The day I took my son to see the ENT, my husband was out of town. At first, we talked about how my son doesn’t sleep through the night, how he snores, how he has a hard time swallowing food. The doctor then took one look at my son’s tonsils and immediately started telling me about what to expect during surgery and the odds of the risks associated with the procedure. I was a little bit shell-shocked and I actually had to tell him to stop and backtrack. Wait, what? You’re going to do what to my baby boy?

After he patiently explained to me what was happening–Your son has sleep apnea. He can’t breathe at night and his oxygen levels are low. His tonsils are so huge there’s not much room for food to pass through, hence the vomiting after eating–I began to see how badly my little guy needed to get this procedure done.

Sleep apnea is a serious sleep disorder that occurs when a person’s breathing is interrupted during sleep. People with untreated sleep apnea stop breathing repeatedly during their sleep, sometimes hundreds of times. This means the brain — and the rest of the body — may not get enough oxygen. (Source: WebMD)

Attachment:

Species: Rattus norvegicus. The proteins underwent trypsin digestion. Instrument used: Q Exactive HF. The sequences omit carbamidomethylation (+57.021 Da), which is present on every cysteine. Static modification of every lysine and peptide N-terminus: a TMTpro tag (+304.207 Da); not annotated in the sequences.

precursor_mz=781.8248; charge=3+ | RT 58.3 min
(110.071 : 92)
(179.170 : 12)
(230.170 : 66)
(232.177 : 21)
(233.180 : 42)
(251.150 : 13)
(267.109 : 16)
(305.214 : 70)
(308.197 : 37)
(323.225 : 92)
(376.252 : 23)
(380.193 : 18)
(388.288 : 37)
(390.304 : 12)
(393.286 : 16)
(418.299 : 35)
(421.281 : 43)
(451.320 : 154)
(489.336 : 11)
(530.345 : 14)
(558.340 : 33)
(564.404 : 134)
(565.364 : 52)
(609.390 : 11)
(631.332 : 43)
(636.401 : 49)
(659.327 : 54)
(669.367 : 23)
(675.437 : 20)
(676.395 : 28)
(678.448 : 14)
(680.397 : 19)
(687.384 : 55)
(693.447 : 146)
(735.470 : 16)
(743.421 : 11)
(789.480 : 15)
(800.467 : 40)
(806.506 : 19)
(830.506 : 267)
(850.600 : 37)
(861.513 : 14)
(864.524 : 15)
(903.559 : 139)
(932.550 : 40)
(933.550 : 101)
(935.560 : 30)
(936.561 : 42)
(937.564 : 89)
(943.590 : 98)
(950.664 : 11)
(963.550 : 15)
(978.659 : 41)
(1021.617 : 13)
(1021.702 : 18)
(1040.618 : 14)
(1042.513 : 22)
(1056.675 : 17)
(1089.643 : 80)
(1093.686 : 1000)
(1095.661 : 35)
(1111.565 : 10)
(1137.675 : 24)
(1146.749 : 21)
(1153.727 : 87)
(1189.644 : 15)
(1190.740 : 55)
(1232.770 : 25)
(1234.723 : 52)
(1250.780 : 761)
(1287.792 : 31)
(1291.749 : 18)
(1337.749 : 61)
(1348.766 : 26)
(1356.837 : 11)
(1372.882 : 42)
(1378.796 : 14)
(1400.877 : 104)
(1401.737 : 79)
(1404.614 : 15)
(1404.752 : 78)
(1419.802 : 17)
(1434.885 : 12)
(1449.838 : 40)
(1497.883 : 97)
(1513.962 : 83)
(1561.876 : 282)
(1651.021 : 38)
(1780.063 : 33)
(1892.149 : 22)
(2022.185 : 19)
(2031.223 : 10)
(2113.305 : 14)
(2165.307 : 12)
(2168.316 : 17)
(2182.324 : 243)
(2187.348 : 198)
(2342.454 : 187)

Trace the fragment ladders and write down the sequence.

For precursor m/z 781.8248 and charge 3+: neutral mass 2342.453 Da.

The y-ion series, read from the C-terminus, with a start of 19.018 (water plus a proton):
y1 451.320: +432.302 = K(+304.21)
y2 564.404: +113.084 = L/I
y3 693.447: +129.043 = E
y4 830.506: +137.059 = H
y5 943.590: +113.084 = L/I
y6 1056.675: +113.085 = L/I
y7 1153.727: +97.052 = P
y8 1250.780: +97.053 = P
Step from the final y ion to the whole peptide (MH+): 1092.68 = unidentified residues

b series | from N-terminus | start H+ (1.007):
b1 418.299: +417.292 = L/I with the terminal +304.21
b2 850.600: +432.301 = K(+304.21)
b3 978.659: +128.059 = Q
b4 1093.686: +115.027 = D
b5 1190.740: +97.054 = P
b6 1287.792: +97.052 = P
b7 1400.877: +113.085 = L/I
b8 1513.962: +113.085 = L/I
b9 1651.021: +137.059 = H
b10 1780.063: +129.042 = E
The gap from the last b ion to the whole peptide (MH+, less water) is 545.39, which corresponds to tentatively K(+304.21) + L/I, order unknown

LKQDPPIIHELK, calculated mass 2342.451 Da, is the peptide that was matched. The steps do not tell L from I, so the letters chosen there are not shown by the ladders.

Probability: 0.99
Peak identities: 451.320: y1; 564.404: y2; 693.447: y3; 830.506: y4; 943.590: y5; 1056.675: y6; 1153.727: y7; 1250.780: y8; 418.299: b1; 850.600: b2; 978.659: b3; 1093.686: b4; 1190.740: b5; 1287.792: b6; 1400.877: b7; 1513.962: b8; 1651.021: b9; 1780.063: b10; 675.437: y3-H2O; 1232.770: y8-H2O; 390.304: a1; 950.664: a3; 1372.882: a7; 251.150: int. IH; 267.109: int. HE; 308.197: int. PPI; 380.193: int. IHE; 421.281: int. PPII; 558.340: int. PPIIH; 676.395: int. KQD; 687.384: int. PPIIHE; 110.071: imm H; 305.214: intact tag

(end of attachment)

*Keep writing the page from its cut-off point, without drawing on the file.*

I drove home, the boys in the back chattering happily and oblivious to the turmoil going on inside of me. This little guy is my baby. My youngest. At that moment, I couldn’t picture him on a hospital bed hooked up to various things. I’ve always been the one admitted to hospitals–for the birth of my three children, and for a gallbladder surgery–but I’ve never had any of my kids undergo any type of surgery. The thought was…scary. But at the same time, sleep apnea was even scarier, and if my little guy could get the relief he needed, then it would all be worth it. I talked to my husband and then to the ENT’s assistant until we finally concluded with a surgery date, which was 5 days from that day.

If left untreated, sleep apnea can result in a growing number of health problems, including:

  • High blood pressure
  • Stroke
  • Heart failure, irregular heart beats, and heart attacks
  • Diabetes
  • Depression
  • Worsening of ADHD